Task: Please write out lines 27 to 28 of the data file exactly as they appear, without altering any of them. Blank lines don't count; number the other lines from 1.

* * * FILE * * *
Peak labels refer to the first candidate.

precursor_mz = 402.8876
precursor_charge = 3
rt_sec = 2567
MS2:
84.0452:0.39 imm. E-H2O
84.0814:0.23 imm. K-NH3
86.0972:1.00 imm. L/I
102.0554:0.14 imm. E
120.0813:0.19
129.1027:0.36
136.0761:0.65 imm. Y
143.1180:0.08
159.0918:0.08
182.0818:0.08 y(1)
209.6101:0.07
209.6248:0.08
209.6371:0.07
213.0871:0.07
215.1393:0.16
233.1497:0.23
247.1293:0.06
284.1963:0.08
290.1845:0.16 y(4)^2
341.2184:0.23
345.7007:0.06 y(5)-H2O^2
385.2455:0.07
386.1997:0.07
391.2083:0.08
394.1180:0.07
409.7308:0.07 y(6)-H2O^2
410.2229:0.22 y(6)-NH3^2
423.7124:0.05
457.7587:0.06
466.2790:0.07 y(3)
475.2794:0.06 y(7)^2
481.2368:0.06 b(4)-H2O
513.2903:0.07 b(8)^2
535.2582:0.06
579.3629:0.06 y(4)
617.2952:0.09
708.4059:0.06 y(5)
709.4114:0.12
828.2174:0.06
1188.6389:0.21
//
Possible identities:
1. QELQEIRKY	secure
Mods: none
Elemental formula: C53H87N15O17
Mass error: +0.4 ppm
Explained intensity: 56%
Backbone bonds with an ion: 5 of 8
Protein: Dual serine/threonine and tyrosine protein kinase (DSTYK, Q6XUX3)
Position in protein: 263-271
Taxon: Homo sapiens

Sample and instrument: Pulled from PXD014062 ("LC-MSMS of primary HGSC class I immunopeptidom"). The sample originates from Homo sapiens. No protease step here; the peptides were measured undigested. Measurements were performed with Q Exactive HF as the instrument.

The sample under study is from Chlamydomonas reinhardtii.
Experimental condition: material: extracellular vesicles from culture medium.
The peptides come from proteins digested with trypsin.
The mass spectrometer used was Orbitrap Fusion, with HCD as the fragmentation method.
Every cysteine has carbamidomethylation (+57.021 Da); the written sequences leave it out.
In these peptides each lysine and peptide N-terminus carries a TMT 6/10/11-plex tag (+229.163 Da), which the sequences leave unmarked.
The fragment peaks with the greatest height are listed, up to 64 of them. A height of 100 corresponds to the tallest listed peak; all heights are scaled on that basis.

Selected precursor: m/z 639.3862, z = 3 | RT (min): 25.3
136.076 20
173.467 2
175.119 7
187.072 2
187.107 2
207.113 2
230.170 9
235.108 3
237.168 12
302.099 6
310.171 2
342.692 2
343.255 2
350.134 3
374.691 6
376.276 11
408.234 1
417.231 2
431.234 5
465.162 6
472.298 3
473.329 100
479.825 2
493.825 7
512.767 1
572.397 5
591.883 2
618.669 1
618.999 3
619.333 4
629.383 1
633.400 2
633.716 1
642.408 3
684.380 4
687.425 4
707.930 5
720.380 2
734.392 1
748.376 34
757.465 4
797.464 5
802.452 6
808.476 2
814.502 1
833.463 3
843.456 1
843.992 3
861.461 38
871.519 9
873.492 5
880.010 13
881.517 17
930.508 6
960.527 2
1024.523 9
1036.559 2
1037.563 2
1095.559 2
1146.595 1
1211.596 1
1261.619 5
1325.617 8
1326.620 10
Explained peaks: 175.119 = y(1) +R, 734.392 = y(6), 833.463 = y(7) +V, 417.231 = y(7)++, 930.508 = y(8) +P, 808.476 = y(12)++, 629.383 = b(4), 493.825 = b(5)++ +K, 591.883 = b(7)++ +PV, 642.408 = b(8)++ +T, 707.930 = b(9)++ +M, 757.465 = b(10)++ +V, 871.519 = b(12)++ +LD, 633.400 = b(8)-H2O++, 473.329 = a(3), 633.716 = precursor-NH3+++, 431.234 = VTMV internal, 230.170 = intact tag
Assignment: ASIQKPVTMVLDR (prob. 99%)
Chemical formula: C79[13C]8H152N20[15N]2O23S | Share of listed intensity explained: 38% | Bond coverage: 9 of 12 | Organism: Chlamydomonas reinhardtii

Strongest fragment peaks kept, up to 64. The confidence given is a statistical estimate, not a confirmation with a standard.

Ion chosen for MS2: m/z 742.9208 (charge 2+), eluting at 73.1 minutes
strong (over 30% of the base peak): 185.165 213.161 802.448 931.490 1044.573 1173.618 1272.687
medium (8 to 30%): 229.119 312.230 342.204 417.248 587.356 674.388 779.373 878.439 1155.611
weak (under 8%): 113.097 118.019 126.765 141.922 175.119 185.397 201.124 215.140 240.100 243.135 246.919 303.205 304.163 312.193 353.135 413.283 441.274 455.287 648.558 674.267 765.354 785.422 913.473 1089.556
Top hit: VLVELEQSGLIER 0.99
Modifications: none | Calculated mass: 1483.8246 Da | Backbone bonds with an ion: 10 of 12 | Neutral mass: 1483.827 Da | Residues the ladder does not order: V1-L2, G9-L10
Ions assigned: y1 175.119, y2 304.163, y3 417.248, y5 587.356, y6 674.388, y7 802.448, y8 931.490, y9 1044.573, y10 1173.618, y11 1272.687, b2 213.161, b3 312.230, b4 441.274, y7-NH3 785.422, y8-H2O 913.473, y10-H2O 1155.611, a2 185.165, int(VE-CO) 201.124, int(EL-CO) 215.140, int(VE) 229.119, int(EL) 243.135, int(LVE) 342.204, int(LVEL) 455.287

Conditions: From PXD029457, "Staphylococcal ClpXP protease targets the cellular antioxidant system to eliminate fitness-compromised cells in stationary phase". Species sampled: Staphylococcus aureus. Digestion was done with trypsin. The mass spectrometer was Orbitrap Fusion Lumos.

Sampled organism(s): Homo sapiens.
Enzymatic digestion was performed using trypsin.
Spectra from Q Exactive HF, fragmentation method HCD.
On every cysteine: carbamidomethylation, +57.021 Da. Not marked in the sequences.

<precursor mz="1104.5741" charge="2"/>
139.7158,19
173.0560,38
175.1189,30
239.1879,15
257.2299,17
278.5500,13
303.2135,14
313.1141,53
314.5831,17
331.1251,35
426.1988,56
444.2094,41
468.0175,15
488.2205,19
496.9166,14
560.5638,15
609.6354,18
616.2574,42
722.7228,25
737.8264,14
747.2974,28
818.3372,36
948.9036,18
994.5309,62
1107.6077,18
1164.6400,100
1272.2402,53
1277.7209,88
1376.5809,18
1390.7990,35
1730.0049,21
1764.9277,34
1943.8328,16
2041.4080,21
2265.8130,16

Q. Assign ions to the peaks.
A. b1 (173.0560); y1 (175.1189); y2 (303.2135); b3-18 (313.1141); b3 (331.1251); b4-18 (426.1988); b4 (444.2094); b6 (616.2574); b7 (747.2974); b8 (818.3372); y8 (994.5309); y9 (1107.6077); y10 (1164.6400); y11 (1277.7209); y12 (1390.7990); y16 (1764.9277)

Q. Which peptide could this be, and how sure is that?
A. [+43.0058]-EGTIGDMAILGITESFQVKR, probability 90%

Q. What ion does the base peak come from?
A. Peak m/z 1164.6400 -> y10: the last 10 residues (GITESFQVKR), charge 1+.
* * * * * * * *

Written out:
385.2455:0.07
386.1997:0.07